- Windows 10: A cheat sheet TechRepublic
On PC's that were originally sold with older versions of Windows, Microsoft's calculus is pretty straightforward: It's in the company's best interests to see those old Windows versions retired, both for support purposes and to improve the security of the Windows ecosystem. There's no profit in trying to sell upgrades to that market, and there's plenty of goodwill to reap by making those upgrades easy.
But is there a catch?
The second question is a little tougher. Is there a catch? In technical terms, no. A PC that is upgraded from Windows 7 or Windows 8.1 to Windows 10 in 2019 reports that it is activated and has a digital license for Windows 10.
Is that license legal? As I've said many times, I am not a lawyer, so I can't offer legal advice. But I have a lot of experience with Windows licensing, and it's literally inconceivable (and yes, that word means exactly what you think it means) that Microsoft would choose to enforce an ambiguous license agreement against its retail customers. They are, after all, prospects to subscribe to Office 365, buy Xbox hardware and games, play Minecraft, and eventually buy a new Windows 10 PC from one of those aforementioned partners.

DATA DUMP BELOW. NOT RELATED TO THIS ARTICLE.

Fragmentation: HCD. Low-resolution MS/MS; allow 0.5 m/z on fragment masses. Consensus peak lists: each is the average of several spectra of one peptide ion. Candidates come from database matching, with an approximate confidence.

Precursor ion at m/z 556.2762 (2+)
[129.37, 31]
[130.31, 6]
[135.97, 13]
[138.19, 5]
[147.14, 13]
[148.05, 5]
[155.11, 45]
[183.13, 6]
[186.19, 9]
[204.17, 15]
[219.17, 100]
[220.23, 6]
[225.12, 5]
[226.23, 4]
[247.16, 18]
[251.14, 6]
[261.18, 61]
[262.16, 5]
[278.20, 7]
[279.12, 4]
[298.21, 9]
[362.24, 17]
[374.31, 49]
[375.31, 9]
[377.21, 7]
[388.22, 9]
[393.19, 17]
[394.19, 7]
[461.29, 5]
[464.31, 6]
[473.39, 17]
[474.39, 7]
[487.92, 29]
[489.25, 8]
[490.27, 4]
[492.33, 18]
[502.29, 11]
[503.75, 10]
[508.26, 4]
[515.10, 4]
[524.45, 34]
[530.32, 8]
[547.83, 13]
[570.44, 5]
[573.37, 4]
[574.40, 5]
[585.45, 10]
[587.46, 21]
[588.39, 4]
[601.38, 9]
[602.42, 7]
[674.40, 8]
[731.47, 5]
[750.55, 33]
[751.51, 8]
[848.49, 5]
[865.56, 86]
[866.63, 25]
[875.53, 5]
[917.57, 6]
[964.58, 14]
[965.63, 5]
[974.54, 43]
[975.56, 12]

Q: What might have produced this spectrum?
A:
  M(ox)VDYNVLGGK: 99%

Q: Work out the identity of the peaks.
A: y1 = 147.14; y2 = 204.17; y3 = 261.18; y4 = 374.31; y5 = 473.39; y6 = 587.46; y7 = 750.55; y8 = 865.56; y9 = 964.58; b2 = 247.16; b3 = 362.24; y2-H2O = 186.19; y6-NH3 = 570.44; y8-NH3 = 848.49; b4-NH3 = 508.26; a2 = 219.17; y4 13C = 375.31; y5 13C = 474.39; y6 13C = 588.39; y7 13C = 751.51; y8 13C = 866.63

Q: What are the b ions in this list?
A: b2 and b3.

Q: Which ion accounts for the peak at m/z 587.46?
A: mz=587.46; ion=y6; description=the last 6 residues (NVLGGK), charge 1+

And whatever pittance Microsoft's bean counters might be able to squeeze out of those upgrades wouldn't come close to balancing the very, very bad publicity that would come from sending threatening letters to retirees and mom-and-pop businesses that are trying to squeeze a few extra years of life out of their old hardware.
If you're running a business, of course, the calculation is different. Do you really want to be unsure about whether your business software assets are properly licensed? (Your accountant will tell you no.) But here too I'm convinced that there's roughly zero likelihood that the software police are going to haul anyone away because they decided to upgrade an old PC.
Ultimately, this all ties into the new Windows retail licensing model Microsoft introduced with Windows 10 in 2015. You only have to buy the license once, usually with a new PC, and after that all the upgrades are free, as long as the hardware allows it. That's the official policy with Windows 10, and it's clear that the unofficial policy includes older Windows versions too.